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Friday, October 26, 2007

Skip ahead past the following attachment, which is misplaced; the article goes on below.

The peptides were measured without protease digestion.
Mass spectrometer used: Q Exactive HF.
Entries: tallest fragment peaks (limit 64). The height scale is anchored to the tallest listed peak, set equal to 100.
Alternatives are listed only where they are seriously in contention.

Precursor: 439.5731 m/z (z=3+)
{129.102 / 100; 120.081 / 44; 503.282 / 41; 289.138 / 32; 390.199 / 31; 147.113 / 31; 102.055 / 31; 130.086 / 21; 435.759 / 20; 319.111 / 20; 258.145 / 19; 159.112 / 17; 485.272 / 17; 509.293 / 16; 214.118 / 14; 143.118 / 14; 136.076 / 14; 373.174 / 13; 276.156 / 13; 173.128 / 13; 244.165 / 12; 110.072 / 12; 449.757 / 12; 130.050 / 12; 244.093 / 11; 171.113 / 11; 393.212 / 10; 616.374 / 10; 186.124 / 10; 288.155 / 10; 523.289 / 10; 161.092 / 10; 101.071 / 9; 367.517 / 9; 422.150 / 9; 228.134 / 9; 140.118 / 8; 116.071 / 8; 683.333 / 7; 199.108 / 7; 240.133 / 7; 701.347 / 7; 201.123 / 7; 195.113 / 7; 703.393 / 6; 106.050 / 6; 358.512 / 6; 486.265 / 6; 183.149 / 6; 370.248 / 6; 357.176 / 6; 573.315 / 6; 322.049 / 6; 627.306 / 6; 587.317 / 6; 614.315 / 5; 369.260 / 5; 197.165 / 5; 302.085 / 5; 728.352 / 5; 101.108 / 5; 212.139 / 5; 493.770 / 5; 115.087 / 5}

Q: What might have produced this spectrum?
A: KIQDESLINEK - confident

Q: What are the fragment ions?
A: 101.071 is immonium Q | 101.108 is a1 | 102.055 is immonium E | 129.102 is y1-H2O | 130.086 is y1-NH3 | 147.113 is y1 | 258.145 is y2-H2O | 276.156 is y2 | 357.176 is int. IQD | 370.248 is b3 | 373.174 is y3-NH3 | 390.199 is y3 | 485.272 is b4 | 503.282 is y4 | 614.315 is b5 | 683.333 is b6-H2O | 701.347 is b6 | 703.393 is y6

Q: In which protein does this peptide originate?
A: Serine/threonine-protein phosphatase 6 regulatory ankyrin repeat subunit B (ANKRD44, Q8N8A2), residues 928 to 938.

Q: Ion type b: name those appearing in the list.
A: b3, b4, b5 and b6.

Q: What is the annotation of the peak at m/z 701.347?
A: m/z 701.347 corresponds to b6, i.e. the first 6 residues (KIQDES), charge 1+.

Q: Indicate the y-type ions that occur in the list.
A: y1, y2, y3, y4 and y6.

A major finding was the fact that the ID crooks “are increasingly targeting personal information to make a profit and are threatening to impact people's privacy.” This blog has been making that point over and over since launching back in April of 2005. According to, the Microsoft report found one of the reasons for this condition is that organizations’ security and privacy officers don’t talk to each other. Duh. Why would they want to discuss a problem that could expose millions of their customers’ personal records? But apparently there is disagreement within some companies on how to manage private information for two simple reasons: one) security and privacy execs look at customer data as an asset that should be protected; two) the marketing bunch looks at it as a resource for business objectives. I might add to the latter, during my 35 years in the junk mail industry, the “marketing bunch,” which included the list industry, had only one outlook: collect all the names and private information that is available, as fast as possible, and sell it as many times as the marketplace allows. The coverage of the study has a different take on department’s cooperating, saying that the ones with the personal data tend to mismanage it, thinking at the same time the IT department is securing it. The big question is who, and how many, have their finger on that big button that releases your private information? Unfortunately in many companies, the only ones who know this are the ones with the access. Management doesn’t have a clue in some cases. Another finding in the MS report was that the bad guys come up with new technology every day, thus, making it honestly hard for corporations to keep up with it. From comes the report figure of 31.6 million phishing scams in the first part of 2007, an increase of 150 percent over the same period in 2006. MS says a major portion of the thievery, including backdoors/bots/password stealers/keyloggers in the first half of 2007 came from just one family of malware, Win32/IRCbot. Another piece quotes the report as confirming the earlier confusion between company departments saying 78 percent of management thought their marketing department informed security and privacy executives of what it’s doing with your sensitive data. However, the marketers themselves reported this was the case only 30 percent of the time. It’s a situation where this hand releases the private information, with the other hand hoping like hell it will be secure. And that is not good enough, particularly when you consider the amount of revenue that comes from collecting and selling your names and personal data. The junk mail industry alone grosses over $4 billion each year. Why weren’t some of these profits invested in data security years ago when the junk mail industry discovered the gold mine it is now panning so vigorously. I was there hawking lists as early as 1969, and the emphasis was always on collecting and selling, not how do we secure all this precious cargo. The Microsoft study comes out ever six months. It will be interesting if the next study can report some progress in the identity crisis. I do have guarded optimism.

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